I generally tend to be bullish on the future of virtual technologies, but I just don’t see 2013 being a big year for this industry. I think we will likely see more of the same across the board. That doesn’t necessarily mean it will be a bad year for developers, it just won’t be a big, booming year of new growth. I think the industry is in a kind of patient state of maturing, and finding itself.
1.) Second Life will keep on keeping on. No major growth. No major slouch. More of the same. That’s probably the best SL could hope for, if it proves to be true.
2.) OpenSim will get a surprise bump of support, or some breaking news development of some kind, but will also keep on keeping on.
3.) The developer builds of the Oculus Rift shipping early this year will generally disappoint, because most people receiving the kits won’t know what to do with them, and the coolest projects being built for it won’t make it out of the garage in 2013. As a side note, I predict the consumer version will be awesome, but a copy-cat competitor either buys them out or out-competes them in 2014, and becomes a massive, game-changing sensation in late 2014 or early 2015. By 2016, AR and VR peripherals are everywhere. Palmer Lucky remains at the helm of it all.
4.) The global economy doesn’t grow much, and Edward Castronova’s concept of the Exodus Recession becomes more widely acknowledged as a major contributing factor in the economic recovery (or lack thereof).
5.) Unity3D plays big outside of games. All kinds of serious apps and realtime 3D content gets built with Unity3D in 2013. Will Goldstone’s new training initiatives make the platform even more accessible to newbie developers, cracking open a huge market for serious apps of all kinds.
6.) Tablets are the strongest vertical for realtime 3D – serious games, enterprise, education, etc.
8.) OUYA isn’t as huge as we hope it will be, but it’s profitable, gains significant traction, and makes it’s point in 2013. In 2014, OUYA 2.0 (or some related branch service offering stemming from the OUYA people) goes viral to great fanfare. Julie Uhrman continues to successfully lead the charge.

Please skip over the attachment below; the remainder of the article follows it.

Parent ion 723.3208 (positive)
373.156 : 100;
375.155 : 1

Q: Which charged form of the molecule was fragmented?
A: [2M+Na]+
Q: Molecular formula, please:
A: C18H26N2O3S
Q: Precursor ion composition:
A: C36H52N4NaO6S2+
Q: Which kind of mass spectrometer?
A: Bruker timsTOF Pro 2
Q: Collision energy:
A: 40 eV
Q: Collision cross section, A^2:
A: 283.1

9.) Extending from prediction 8, I predict tremors around the next console releases from Sony and Microsoft (and Apple? Google?) making a big play on indie content.
10.) In a move that acknowledges the monotonous and increasingly boring repetition of existing game typologies, one or more major game development studios steps outside the box, and creates a multi-player environment that isn’t really a virtual world (but attracts VR developer attention), and isn’t really a game. Not necessarily artsy either, just different.
11.) In 2013, information and maybe a few screenshots start to leak of an all new triple-A quality virtual world platform with a degree of user-generated content featured. Everyone is skeptical. Bonus points if it’s named after some kind of deity or greek god or goddess.
12.) The Unreal game engine makes a big play in 2013. Probably something enticing to indie-developers. It’s a compelling offer, and they gain significant traction with it.
13.) Following on the success of Dear Esther, Dan Pinchbeck starts something big in 2013. It’ll be visually compelling, artsy and every bit as philosophical as Dear Esther. We start to see teasers, maybe even a trailer in 2013, but it doesn’t launch until 2014.